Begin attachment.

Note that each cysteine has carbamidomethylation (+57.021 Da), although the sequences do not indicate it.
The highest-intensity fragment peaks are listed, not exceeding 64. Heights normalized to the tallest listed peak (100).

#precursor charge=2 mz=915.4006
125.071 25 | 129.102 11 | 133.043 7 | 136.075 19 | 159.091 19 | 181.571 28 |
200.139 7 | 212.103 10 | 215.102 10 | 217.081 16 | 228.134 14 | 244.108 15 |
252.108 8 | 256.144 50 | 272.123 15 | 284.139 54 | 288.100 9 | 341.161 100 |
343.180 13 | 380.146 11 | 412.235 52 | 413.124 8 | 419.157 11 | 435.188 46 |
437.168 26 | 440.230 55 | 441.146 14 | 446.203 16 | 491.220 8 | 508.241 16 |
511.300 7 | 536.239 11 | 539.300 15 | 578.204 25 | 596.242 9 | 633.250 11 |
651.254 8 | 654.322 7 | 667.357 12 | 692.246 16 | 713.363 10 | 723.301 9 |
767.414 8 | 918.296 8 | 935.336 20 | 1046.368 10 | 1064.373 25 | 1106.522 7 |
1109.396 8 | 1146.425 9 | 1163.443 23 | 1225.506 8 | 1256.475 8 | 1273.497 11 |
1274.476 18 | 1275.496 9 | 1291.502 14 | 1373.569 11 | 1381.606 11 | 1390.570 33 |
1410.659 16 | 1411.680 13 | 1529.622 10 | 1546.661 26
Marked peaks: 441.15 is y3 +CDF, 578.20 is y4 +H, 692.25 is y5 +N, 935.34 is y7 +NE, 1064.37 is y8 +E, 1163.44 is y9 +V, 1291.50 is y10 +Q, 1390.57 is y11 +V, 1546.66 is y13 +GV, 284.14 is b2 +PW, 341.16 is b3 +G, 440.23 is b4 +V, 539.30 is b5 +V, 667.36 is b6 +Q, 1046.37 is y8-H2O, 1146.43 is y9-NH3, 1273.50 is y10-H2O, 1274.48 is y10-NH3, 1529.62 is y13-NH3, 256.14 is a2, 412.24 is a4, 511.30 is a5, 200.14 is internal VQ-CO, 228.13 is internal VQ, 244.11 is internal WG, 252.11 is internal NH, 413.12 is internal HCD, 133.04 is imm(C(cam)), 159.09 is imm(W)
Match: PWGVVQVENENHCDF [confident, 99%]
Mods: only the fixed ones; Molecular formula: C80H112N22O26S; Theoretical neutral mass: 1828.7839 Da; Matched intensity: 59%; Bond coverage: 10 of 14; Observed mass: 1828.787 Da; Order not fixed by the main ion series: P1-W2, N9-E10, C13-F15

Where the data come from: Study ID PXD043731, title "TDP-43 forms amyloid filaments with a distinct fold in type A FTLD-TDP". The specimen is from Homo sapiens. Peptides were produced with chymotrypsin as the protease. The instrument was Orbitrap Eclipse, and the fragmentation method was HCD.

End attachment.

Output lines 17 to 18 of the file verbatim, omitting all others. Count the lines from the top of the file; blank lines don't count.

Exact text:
Mods: only the fixed ones; Molecular formula: C80H112N22O26S; Theoretical neutral mass: 1828.7839 Da; Matched intensity: 59%; Bond coverage: 10 of 14; Observed mass: 1828.787 Da; Order not fixed by the main ion series: P1-W2, N9-E10, C13-F15

Where the data come from: Study ID PXD043731, title "TDP-43 forms amyloid filaments with a distinct fold in type A FTLD-TDP". The specimen is from Homo sapiens. Peptides were produced with chymotrypsin as the protease. The instrument was Orbitrap Eclipse, and the fragmentation method was HCD.